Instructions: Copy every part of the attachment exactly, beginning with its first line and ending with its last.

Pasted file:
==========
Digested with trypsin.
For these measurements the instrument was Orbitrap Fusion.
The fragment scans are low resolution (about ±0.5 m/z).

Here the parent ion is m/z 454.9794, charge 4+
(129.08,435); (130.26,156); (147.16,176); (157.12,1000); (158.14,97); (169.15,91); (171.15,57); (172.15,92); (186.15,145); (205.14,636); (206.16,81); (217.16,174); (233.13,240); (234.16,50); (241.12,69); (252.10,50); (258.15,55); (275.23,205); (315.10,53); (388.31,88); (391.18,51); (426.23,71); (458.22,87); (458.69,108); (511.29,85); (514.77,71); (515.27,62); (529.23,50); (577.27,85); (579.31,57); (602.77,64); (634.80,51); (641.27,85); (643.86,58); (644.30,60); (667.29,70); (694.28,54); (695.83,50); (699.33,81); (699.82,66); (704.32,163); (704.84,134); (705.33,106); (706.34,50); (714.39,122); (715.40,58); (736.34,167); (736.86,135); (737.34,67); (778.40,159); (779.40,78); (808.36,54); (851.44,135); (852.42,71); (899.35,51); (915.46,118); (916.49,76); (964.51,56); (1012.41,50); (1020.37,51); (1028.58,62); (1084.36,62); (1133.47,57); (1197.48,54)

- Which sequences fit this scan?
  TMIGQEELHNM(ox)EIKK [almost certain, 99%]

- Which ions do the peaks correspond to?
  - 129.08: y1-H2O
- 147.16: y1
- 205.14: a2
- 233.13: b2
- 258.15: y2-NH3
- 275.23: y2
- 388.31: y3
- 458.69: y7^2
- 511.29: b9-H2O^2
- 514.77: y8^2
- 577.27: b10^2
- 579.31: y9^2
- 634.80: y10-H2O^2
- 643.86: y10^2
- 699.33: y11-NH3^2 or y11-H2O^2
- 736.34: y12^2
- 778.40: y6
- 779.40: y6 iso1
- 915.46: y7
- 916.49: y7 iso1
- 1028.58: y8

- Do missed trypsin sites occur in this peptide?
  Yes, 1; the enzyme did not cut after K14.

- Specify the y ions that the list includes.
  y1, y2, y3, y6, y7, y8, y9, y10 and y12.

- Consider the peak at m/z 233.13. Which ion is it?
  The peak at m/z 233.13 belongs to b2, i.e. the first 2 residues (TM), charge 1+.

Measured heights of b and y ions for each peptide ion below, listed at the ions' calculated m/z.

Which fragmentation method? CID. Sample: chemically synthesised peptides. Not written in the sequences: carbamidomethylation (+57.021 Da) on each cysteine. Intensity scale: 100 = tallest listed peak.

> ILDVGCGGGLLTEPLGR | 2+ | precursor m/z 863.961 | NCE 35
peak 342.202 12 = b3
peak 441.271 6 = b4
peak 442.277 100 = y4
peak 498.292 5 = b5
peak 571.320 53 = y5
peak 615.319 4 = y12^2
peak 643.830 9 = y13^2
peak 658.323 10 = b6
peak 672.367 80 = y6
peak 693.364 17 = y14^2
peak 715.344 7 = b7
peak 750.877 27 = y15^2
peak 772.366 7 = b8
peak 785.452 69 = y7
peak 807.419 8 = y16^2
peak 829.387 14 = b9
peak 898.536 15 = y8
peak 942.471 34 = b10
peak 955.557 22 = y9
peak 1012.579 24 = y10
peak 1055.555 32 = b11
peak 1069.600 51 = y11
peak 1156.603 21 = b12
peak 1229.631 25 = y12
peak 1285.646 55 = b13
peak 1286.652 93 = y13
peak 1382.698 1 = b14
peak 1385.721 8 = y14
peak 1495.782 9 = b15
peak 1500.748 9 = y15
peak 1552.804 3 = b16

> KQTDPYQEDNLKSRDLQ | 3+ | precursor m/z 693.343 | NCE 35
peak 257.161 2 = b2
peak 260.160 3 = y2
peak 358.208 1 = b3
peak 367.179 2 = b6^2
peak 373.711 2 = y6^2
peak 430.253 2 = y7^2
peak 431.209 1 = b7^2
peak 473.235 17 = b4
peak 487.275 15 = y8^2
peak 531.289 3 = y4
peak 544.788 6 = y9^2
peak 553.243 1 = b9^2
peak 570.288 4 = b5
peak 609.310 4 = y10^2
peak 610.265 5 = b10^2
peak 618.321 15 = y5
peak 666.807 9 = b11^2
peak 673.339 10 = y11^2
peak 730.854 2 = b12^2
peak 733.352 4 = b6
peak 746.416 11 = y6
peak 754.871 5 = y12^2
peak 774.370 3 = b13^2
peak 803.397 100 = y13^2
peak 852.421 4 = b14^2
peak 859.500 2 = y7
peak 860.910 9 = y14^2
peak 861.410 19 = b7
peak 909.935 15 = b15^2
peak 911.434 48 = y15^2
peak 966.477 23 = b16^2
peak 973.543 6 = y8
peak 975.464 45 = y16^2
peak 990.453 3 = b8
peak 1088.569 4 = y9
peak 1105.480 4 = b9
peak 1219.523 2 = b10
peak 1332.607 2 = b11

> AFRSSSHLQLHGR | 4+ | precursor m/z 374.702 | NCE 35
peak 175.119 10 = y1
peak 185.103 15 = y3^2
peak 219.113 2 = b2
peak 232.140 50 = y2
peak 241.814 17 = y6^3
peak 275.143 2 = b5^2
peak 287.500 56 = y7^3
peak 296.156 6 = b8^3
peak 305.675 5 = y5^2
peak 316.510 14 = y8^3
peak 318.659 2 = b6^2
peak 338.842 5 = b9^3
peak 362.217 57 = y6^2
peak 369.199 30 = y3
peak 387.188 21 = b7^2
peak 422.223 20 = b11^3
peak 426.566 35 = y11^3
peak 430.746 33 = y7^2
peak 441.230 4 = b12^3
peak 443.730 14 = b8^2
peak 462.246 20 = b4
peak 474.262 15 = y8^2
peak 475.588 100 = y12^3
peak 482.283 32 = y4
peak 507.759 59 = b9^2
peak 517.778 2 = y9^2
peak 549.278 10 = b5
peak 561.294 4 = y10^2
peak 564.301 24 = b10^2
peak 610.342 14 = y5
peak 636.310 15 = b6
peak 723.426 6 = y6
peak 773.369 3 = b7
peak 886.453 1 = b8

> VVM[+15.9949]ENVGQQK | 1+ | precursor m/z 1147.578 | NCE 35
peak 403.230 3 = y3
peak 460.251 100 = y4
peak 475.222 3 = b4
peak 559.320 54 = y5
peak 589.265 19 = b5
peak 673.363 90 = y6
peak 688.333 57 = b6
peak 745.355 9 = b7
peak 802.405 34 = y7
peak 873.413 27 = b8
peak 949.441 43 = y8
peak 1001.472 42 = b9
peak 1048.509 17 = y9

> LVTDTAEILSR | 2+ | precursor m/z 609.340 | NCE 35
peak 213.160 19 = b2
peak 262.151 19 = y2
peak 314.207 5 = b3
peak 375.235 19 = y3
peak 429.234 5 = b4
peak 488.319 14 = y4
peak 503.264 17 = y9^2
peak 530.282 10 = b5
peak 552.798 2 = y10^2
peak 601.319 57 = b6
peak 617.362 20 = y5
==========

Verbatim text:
Digested with trypsin.
For these measurements the instrument was Orbitrap Fusion.
The fragment scans are low resolution (about ±0.5 m/z).

Here the parent ion is m/z 454.9794, charge 4+
(129.08,435); (130.26,156); (147.16,176); (157.12,1000); (158.14,97); (169.15,91); (171.15,57); (172.15,92); (186.15,145); (205.14,636); (206.16,81); (217.16,174); (233.13,240); (234.16,50); (241.12,69); (252.10,50); (258.15,55); (275.23,205); (315.10,53); (388.31,88); (391.18,51); (426.23,71); (458.22,87); (458.69,108); (511.29,85); (514.77,71); (515.27,62); (529.23,50); (577.27,85); (579.31,57); (602.77,64); (634.80,51); (641.27,85); (643.86,58); (644.30,60); (667.29,70); (694.28,54); (695.83,50); (699.33,81); (699.82,66); (704.32,163); (704.84,134); (705.33,106); (706.34,50); (714.39,122); (715.40,58); (736.34,167); (736.86,135); (737.34,67); (778.40,159); (779.40,78); (808.36,54); (851.44,135); (852.42,71); (899.35,51); (915.46,118); (916.49,76); (964.51,56); (1012.41,50); (1020.37,51); (1028.58,62); (1084.36,62); (1133.47,57); (1197.48,54)

- Which sequences fit this scan?
  TMIGQEELHNM(ox)EIKK [almost certain, 99%]

- Which ions do the peaks correspond to?
  - 129.08: y1-H2O
- 147.16: y1
- 205.14: a2
- 233.13: b2
- 258.15: y2-NH3
- 275.23: y2
- 388.31: y3
- 458.69: y7^2
- 511.29: b9-H2O^2
- 514.77: y8^2
- 577.27: b10^2
- 579.31: y9^2
- 634.80: y10-H2O^2
- 643.86: y10^2
- 699.33: y11-NH3^2 or y11-H2O^2
- 736.34: y12^2
- 778.40: y6
- 779.40: y6 iso1
- 915.46: y7
- 916.49: y7 iso1
- 1028.58: y8

- Do missed trypsin sites occur in this peptide?
  Yes, 1; the enzyme did not cut after K14.

- Specify the y ions that the list includes.
  y1, y2, y3, y6, y7, y8, y9, y10 and y12.

- Consider the peak at m/z 233.13. Which ion is it?
  The peak at m/z 233.13 belongs to b2, i.e. the first 2 residues (TM), charge 1+.

Measured heights of b and y ions for each peptide ion below, listed at the ions' calculated m/z.

Which fragmentation method? CID. Sample: chemically synthesised peptides. Not written in the sequences: carbamidomethylation (+57.021 Da) on each cysteine. Intensity scale: 100 = tallest listed peak.

> ILDVGCGGGLLTEPLGR | 2+ | precursor m/z 863.961 | NCE 35
peak 342.202 12 = b3
peak 441.271 6 = b4
peak 442.277 100 = y4
peak 498.292 5 = b5
peak 571.320 53 = y5
peak 615.319 4 = y12^2
peak 643.830 9 = y13^2
peak 658.323 10 = b6
peak 672.367 80 = y6
peak 693.364 17 = y14^2
peak 715.344 7 = b7
peak 750.877 27 = y15^2
peak 772.366 7 = b8
peak 785.452 69 = y7
peak 807.419 8 = y16^2
peak 829.387 14 = b9
peak 898.536 15 = y8
peak 942.471 34 = b10
peak 955.557 22 = y9
peak 1012.579 24 = y10
peak 1055.555 32 = b11
peak 1069.600 51 = y11
peak 1156.603 21 = b12
peak 1229.631 25 = y12
peak 1285.646 55 = b13
peak 1286.652 93 = y13
peak 1382.698 1 = b14
peak 1385.721 8 = y14
peak 1495.782 9 = b15
peak 1500.748 9 = y15
peak 1552.804 3 = b16

> KQTDPYQEDNLKSRDLQ | 3+ | precursor m/z 693.343 | NCE 35
peak 257.161 2 = b2
peak 260.160 3 = y2
peak 358.208 1 = b3
peak 367.179 2 = b6^2
peak 373.711 2 = y6^2
peak 430.253 2 = y7^2
peak 431.209 1 = b7^2
peak 473.235 17 = b4
peak 487.275 15 = y8^2
peak 531.289 3 = y4
peak 544.788 6 = y9^2
peak 553.243 1 = b9^2
peak 570.288 4 = b5
peak 609.310 4 = y10^2
peak 610.265 5 = b10^2
peak 618.321 15 = y5
peak 666.807 9 = b11^2
peak 673.339 10 = y11^2
peak 730.854 2 = b12^2
peak 733.352 4 = b6
peak 746.416 11 = y6
peak 754.871 5 = y12^2
peak 774.370 3 = b13^2
peak 803.397 100 = y13^2
peak 852.421 4 = b14^2
peak 859.500 2 = y7
peak 860.910 9 = y14^2
peak 861.410 19 = b7
peak 909.935 15 = b15^2
peak 911.434 48 = y15^2
peak 966.477 23 = b16^2
peak 973.543 6 = y8
peak 975.464 45 = y16^2
peak 990.453 3 = b8
peak 1088.569 4 = y9
peak 1105.480 4 = b9
peak 1219.523 2 = b10
peak 1332.607 2 = b11

> AFRSSSHLQLHGR | 4+ | precursor m/z 374.702 | NCE 35
peak 175.119 10 = y1
peak 185.103 15 = y3^2
peak 219.113 2 = b2
peak 232.140 50 = y2
peak 241.814 17 = y6^3
peak 275.143 2 = b5^2
peak 287.500 56 = y7^3
peak 296.156 6 = b8^3
peak 305.675 5 = y5^2
peak 316.510 14 = y8^3
peak 318.659 2 = b6^2
peak 338.842 5 = b9^3
peak 362.217 57 = y6^2
peak 369.199 30 = y3
peak 387.188 21 = b7^2
peak 422.223 20 = b11^3
peak 426.566 35 = y11^3
peak 430.746 33 = y7^2
peak 441.230 4 = b12^3
peak 443.730 14 = b8^2
peak 462.246 20 = b4
peak 474.262 15 = y8^2
peak 475.588 100 = y12^3
peak 482.283 32 = y4
peak 507.759 59 = b9^2
peak 517.778 2 = y9^2
peak 549.278 10 = b5
peak 561.294 4 = y10^2
peak 564.301 24 = b10^2
peak 610.342 14 = y5
peak 636.310 15 = b6
peak 723.426 6 = y6
peak 773.369 3 = b7
peak 886.453 1 = b8

> VVM[+15.9949]ENVGQQK | 1+ | precursor m/z 1147.578 | NCE 35
peak 403.230 3 = y3
peak 460.251 100 = y4
peak 475.222 3 = b4
peak 559.320 54 = y5
peak 589.265 19 = b5
peak 673.363 90 = y6
peak 688.333 57 = b6
peak 745.355 9 = b7
peak 802.405 34 = y7
peak 873.413 27 = b8
peak 949.441 43 = y8
peak 1001.472 42 = b9
peak 1048.509 17 = y9

> LVTDTAEILSR | 2+ | precursor m/z 609.340 | NCE 35
peak 213.160 19 = b2
peak 262.151 19 = y2
peak 314.207 5 = b3
peak 375.235 19 = y3
peak 429.234 5 = b4
peak 488.319 14 = y4
peak 503.264 17 = y9^2
peak 530.282 10 = b5
peak 552.798 2 = y10^2
peak 601.319 57 = b6
peak 617.362 20 = y5